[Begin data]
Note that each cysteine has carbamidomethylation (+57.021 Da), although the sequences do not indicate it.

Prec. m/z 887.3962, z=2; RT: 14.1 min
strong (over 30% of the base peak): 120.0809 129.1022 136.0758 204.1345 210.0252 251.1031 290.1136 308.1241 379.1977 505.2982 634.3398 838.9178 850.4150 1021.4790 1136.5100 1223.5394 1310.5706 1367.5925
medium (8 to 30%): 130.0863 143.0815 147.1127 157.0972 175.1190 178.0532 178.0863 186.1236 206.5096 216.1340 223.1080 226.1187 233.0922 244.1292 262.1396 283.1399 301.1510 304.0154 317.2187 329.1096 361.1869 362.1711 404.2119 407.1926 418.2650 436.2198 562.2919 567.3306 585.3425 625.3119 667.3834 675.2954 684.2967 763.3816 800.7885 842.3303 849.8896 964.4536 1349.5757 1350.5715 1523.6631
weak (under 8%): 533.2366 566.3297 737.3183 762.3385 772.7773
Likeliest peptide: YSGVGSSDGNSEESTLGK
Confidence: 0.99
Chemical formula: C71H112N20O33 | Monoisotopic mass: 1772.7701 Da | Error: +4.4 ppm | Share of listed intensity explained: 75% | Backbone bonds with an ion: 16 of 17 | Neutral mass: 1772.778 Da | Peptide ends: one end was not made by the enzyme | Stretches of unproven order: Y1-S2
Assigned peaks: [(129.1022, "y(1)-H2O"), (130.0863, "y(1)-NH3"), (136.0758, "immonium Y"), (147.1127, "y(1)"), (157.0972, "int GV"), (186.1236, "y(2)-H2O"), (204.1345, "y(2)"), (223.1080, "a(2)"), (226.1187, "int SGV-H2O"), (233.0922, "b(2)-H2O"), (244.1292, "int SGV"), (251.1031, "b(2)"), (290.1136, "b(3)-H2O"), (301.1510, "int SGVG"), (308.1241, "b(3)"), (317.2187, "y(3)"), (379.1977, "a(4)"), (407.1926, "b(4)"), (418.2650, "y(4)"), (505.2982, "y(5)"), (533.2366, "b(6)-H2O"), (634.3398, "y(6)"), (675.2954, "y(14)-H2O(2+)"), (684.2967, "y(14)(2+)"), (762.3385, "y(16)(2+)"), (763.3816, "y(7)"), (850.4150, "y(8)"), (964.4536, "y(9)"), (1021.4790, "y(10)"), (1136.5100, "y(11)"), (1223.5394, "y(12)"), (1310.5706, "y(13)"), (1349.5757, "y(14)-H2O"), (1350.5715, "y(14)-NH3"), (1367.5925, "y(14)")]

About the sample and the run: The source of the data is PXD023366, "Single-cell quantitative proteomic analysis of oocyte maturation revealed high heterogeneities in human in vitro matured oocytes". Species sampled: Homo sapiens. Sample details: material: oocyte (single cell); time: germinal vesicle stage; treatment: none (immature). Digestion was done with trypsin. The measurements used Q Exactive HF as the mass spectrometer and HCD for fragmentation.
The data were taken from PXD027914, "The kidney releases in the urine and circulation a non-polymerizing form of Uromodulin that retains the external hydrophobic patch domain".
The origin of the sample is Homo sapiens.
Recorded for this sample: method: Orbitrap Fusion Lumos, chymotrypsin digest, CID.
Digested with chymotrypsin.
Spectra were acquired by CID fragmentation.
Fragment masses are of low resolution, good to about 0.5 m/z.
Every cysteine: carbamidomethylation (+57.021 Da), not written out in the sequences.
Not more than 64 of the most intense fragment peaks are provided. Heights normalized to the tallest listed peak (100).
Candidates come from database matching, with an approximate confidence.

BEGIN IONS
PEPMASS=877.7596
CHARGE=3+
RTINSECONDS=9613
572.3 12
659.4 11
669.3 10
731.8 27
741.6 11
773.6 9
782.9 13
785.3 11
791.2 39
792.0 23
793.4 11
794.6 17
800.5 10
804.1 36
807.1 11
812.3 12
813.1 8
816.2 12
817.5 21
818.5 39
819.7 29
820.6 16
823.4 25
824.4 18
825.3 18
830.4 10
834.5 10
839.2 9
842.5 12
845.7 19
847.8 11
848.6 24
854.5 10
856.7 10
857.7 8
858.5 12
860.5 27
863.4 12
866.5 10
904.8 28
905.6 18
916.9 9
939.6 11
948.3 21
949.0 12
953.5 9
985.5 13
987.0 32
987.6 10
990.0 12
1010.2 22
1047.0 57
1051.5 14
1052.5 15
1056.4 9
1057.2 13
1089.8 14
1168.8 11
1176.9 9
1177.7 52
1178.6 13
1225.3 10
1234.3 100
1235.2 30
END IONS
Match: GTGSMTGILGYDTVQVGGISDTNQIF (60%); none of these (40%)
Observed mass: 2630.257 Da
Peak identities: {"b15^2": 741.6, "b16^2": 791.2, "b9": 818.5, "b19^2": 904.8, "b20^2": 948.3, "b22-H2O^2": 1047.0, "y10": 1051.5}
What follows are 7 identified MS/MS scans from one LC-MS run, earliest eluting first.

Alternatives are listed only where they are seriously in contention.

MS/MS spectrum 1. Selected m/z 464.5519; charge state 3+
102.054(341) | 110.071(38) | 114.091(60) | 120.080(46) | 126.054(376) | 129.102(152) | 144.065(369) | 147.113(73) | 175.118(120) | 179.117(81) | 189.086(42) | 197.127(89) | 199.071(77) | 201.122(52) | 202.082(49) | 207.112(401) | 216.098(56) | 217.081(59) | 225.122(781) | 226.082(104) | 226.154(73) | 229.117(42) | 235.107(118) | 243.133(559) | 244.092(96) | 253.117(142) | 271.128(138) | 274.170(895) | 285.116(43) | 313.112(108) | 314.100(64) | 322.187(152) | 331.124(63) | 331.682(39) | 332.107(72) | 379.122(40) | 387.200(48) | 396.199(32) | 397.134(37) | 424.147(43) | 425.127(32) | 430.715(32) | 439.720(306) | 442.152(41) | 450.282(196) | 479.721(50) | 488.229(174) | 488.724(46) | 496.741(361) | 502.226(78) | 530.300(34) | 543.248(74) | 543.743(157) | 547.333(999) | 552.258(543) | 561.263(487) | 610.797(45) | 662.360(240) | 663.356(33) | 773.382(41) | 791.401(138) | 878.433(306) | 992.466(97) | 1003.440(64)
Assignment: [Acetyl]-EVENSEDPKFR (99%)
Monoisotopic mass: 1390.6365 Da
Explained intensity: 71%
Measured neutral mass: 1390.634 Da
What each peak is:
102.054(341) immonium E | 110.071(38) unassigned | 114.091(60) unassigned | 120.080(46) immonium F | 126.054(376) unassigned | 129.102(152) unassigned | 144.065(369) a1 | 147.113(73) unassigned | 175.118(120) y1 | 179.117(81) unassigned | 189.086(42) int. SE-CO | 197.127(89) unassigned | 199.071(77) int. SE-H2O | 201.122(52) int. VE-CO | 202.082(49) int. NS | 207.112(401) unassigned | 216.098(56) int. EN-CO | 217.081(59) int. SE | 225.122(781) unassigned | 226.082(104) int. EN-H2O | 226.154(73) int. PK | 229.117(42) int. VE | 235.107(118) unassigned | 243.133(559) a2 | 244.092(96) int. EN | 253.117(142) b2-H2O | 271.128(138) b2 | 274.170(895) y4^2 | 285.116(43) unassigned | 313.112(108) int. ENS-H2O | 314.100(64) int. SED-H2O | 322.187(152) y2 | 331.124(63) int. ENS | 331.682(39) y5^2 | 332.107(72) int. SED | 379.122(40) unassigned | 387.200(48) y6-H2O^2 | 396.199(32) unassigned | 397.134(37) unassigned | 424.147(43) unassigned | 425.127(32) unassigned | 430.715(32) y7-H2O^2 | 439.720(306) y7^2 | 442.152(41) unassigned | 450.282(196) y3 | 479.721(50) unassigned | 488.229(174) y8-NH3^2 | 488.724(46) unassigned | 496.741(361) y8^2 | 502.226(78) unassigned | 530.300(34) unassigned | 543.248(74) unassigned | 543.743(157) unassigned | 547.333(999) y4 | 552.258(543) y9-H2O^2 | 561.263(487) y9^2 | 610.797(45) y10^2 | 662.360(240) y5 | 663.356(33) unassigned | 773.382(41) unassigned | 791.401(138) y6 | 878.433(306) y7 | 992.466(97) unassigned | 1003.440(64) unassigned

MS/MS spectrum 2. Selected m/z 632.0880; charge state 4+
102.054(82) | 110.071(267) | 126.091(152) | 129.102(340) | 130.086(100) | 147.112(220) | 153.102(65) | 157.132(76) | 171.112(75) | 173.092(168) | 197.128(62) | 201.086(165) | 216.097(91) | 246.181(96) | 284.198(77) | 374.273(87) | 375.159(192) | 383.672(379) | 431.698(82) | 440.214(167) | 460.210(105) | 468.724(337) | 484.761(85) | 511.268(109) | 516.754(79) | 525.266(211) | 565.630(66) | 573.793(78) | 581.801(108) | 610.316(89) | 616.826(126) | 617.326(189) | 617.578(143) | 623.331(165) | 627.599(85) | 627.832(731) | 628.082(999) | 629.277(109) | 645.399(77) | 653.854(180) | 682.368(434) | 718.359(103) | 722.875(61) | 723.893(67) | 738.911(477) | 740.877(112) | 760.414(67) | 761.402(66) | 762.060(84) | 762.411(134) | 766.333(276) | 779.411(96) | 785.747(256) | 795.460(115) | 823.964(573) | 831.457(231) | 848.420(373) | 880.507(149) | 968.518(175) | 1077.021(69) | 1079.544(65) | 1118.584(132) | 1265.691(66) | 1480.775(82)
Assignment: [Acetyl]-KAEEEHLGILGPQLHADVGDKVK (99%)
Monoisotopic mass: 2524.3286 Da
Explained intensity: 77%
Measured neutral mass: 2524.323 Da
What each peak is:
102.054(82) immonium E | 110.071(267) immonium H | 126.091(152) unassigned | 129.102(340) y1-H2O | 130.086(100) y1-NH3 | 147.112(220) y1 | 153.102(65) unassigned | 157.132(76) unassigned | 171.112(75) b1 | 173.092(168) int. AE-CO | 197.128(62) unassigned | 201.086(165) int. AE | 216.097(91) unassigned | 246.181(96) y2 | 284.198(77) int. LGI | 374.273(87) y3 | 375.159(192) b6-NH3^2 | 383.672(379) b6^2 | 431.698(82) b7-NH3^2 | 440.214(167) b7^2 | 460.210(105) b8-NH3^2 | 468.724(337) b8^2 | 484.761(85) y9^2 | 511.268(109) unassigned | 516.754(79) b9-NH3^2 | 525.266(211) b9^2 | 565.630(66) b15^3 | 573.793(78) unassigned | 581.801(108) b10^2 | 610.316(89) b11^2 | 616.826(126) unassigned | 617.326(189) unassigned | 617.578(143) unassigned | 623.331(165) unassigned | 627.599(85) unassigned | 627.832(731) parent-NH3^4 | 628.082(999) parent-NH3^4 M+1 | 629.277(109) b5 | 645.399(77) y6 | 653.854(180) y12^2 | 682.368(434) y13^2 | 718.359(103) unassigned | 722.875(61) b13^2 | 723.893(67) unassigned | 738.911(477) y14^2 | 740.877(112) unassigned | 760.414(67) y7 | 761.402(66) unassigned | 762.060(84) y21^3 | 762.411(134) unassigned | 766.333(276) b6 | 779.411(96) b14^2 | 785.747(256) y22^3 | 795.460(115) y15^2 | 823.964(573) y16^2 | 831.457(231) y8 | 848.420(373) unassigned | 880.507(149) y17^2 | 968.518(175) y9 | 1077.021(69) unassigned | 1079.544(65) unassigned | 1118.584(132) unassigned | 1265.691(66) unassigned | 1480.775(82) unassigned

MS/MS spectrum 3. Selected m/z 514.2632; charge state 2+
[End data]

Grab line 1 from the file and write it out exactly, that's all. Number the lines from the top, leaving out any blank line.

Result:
Note that each cysteine has carbamidomethylation (+57.021 Da), although the sequences do not indicate it.